Im not sure if StarWars is relevant to this thread, its not really *science*fiction, its closer to a true fantasy. Closer to Harry Potter than The Martian. Now that I say that, I feel like I could list parallels between Harry Potter and StarWars all day. Child saviour discovers mysterious powers. Trained through a selection of wise old experts. Needs training montages and personal development plots to build ability to defeat mysterious BigBad with the help of a ragtag team of plucky friends, including big hairy friend and amusing malcoordinated friend. Also a parental connection (not the same kind, but familial connections definitely a big role). Could probably go on. A loved character with tiny body and big ears dies in arms of child saviour. Damn that last one is spooky! Also Hermione is Leieiaia. And both are 6-or-more part franchises with spin off movies still coming.

Like, what, in StarWars *IS* scientifically accurate? Food, they need food and drink, so thats correct, and....buildings, they live in buildings, thats pretty accurate, shelter is a very real survival necessity....and I guess they sorta peripherally hint that humans cant breathe vacuum, cant really think of much else to be honest.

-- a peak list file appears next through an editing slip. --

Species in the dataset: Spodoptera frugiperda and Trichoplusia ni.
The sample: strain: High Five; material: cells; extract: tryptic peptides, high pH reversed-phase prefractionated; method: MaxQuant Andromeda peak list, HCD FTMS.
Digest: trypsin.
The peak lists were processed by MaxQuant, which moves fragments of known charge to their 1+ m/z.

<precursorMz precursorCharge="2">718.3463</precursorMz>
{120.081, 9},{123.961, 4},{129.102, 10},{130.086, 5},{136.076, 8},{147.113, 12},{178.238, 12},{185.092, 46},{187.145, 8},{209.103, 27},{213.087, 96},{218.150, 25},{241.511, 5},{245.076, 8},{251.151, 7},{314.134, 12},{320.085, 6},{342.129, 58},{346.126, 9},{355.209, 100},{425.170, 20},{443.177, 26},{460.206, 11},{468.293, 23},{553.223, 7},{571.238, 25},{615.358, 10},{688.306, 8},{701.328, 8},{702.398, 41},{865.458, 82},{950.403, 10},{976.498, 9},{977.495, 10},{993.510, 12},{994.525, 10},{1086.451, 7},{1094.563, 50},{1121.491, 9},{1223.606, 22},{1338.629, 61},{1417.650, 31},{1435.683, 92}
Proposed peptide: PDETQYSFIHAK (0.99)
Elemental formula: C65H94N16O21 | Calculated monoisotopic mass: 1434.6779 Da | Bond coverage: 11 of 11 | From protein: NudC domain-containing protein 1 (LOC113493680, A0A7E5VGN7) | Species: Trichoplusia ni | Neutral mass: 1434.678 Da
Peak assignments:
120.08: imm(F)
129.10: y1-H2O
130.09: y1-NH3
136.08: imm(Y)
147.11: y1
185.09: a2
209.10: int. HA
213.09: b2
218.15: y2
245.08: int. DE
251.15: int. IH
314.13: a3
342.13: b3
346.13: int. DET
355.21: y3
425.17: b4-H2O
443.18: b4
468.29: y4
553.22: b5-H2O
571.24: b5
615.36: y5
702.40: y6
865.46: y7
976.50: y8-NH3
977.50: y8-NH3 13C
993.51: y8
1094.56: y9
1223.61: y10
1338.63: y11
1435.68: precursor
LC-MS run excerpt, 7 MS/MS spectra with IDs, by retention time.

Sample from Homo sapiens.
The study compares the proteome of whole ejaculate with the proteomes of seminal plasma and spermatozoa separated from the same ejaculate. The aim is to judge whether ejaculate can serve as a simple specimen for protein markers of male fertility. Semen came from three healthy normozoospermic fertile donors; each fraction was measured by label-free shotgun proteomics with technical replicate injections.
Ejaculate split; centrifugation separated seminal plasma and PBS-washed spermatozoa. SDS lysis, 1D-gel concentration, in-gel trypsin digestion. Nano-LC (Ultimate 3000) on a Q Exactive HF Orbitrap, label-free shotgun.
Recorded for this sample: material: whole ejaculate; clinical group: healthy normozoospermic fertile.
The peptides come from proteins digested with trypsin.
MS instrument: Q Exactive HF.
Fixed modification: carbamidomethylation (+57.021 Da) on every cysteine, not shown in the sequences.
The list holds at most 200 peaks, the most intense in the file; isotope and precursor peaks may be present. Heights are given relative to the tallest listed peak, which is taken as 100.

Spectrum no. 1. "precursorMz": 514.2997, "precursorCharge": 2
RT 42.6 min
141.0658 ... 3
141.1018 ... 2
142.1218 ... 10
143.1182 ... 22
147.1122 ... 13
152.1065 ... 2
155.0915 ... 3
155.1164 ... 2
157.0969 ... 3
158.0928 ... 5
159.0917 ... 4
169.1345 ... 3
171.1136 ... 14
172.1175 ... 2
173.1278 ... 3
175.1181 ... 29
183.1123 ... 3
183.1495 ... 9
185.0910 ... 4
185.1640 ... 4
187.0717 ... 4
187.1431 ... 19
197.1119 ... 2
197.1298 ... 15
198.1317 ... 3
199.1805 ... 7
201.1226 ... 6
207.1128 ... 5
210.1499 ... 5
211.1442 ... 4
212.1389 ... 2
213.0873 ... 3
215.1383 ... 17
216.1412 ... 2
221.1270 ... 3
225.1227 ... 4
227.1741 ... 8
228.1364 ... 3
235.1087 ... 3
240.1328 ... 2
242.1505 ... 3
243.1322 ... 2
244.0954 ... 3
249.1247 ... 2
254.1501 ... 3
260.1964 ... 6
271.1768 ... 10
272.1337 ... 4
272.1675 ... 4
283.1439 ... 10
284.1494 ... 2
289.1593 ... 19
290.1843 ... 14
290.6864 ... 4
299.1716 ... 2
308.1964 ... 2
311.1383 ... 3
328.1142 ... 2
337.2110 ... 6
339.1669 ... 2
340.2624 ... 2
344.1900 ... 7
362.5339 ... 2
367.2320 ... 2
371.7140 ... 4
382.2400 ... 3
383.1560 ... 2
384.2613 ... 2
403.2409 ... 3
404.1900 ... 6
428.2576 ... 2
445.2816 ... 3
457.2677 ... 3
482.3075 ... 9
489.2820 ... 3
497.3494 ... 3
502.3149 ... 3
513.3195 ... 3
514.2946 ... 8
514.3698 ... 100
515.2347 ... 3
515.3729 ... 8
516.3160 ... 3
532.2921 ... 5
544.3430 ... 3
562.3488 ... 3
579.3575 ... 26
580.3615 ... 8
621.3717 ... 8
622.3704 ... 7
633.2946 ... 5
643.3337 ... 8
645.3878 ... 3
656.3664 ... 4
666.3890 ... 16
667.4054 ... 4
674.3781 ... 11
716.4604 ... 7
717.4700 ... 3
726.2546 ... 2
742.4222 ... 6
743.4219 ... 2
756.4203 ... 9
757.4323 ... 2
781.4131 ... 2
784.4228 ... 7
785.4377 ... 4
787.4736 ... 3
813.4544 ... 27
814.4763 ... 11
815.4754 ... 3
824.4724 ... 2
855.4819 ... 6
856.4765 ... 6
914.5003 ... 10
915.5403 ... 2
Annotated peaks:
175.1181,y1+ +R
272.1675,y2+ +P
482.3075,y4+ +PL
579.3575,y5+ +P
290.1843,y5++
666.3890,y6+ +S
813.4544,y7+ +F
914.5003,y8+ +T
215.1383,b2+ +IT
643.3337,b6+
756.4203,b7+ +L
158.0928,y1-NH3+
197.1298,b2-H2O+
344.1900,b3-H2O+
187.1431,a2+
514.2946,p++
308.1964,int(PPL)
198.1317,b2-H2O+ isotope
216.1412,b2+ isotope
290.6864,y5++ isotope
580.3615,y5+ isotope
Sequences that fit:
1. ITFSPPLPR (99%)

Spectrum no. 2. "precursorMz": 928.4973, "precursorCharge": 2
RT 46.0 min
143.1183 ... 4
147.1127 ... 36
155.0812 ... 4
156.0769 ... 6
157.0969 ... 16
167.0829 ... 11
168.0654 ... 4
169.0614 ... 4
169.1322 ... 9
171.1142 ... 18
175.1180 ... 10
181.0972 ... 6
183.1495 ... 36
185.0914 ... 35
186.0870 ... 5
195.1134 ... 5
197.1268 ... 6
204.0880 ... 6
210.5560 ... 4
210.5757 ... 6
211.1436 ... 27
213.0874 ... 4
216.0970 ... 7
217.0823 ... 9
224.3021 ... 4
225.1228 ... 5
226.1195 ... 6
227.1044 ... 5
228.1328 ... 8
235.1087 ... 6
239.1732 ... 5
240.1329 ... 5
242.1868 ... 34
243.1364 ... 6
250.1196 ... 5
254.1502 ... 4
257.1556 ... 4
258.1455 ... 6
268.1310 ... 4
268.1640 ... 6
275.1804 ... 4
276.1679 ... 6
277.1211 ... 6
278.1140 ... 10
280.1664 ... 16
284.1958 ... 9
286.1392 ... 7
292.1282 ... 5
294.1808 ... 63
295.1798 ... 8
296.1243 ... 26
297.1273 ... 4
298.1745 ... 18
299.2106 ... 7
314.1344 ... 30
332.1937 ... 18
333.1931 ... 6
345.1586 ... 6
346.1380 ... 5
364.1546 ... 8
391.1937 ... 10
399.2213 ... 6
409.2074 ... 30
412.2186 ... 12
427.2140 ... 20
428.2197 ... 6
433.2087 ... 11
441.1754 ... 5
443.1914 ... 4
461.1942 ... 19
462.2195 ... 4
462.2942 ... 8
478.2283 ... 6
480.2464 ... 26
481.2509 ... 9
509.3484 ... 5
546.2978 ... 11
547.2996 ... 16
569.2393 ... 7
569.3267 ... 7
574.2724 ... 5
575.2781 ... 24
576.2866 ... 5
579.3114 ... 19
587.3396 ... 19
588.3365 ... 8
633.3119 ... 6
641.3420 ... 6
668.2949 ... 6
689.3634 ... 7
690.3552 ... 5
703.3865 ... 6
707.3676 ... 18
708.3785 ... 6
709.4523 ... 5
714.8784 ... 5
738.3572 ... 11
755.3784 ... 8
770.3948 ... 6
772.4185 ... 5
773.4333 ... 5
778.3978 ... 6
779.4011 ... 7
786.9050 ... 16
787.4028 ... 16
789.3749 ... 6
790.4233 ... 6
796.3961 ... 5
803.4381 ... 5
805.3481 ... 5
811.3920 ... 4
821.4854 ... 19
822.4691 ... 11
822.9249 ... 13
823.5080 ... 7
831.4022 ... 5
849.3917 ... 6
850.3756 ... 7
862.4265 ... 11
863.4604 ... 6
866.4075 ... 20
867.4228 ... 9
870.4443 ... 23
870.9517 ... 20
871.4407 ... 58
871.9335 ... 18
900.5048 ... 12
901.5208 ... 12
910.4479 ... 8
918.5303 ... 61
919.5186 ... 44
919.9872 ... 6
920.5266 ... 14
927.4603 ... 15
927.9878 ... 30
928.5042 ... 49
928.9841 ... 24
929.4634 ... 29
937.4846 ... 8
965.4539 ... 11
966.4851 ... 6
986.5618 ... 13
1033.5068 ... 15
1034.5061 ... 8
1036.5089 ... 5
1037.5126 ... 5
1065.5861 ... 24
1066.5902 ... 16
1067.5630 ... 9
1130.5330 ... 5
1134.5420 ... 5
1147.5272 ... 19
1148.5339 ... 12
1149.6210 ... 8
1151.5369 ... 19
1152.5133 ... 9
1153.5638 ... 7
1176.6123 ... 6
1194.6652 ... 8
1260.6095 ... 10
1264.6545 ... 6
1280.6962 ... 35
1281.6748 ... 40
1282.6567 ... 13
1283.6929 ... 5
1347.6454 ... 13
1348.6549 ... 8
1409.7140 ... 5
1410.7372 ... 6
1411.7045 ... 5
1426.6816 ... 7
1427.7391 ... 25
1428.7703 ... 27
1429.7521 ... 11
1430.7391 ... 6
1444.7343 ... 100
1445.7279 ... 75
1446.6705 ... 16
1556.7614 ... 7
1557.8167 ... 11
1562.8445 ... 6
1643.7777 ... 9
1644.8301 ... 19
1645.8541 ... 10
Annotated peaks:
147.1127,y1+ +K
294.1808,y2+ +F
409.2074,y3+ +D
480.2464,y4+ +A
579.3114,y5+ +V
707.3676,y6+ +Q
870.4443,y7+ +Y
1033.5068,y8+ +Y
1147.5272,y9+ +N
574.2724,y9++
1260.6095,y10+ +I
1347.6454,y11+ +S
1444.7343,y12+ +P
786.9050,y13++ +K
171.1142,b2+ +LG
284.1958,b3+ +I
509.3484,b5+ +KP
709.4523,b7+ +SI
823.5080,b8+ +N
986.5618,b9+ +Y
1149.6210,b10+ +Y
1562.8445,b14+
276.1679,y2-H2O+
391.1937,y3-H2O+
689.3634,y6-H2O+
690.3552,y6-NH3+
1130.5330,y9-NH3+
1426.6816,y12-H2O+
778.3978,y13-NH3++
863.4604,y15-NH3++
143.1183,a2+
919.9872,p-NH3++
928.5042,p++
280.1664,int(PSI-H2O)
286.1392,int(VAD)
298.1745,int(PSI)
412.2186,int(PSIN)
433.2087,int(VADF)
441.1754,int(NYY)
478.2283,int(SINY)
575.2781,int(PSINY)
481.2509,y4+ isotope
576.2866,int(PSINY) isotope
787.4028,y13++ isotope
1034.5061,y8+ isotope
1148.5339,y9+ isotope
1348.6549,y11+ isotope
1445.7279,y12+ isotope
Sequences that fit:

None of this is criticism (plot holes and inconsistencies notwithstanding), StarWars is cool for a multitude of reasons, but hard accuracy has never been one of its aims.

 

edit: Hang on! Theres even a hot-danged trench-run scene!

latest?cb=20091018034931

Edited by p1t1o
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30 minutes ago, p1t1o said:

Ergo - it *wasnt* light, it was something else

(The movie is not well-known for me, so I can't visually remember the details, but)
couldn't that be not a photonic ray movement itself, but a wave of temperature of interstellar gas or so, making the gas begin glowing, so the far end of the visible ray is the end of already heated gas?

Say, if the cannon is lighting for an hour, first 15 light minutes would receive 4 times more energy and start glowing earlier than the last 15 light minutes.

Just a guess.

Edited by kerbiloid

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13 minutes ago, kerbiloid said:

(The movie is not well-known for me, so I can't visually remember the details, but)
couldn't that be not a photonic ray movement itself, but a wave of temperature of interstellar gas or so, making the gas begin glowing, so the far end of the visible ray is the end of already heated gas?

Say, if the cannon is lighting for an hour, first 15 light minutes would receive 4 times more energy and start glowing earlier than the last 15 light minutes.

Just a guess.

If Im understanding you correctly, I think that still implies superluminal energy transmission.

You could make a row of light sources (like say, hot gas) light up in sequence to give an artificial impression of a superluminal "front", but if the energy to power the lighting is coming from a point source (the weapon), that energy would have to be superluminal to achieve this effect.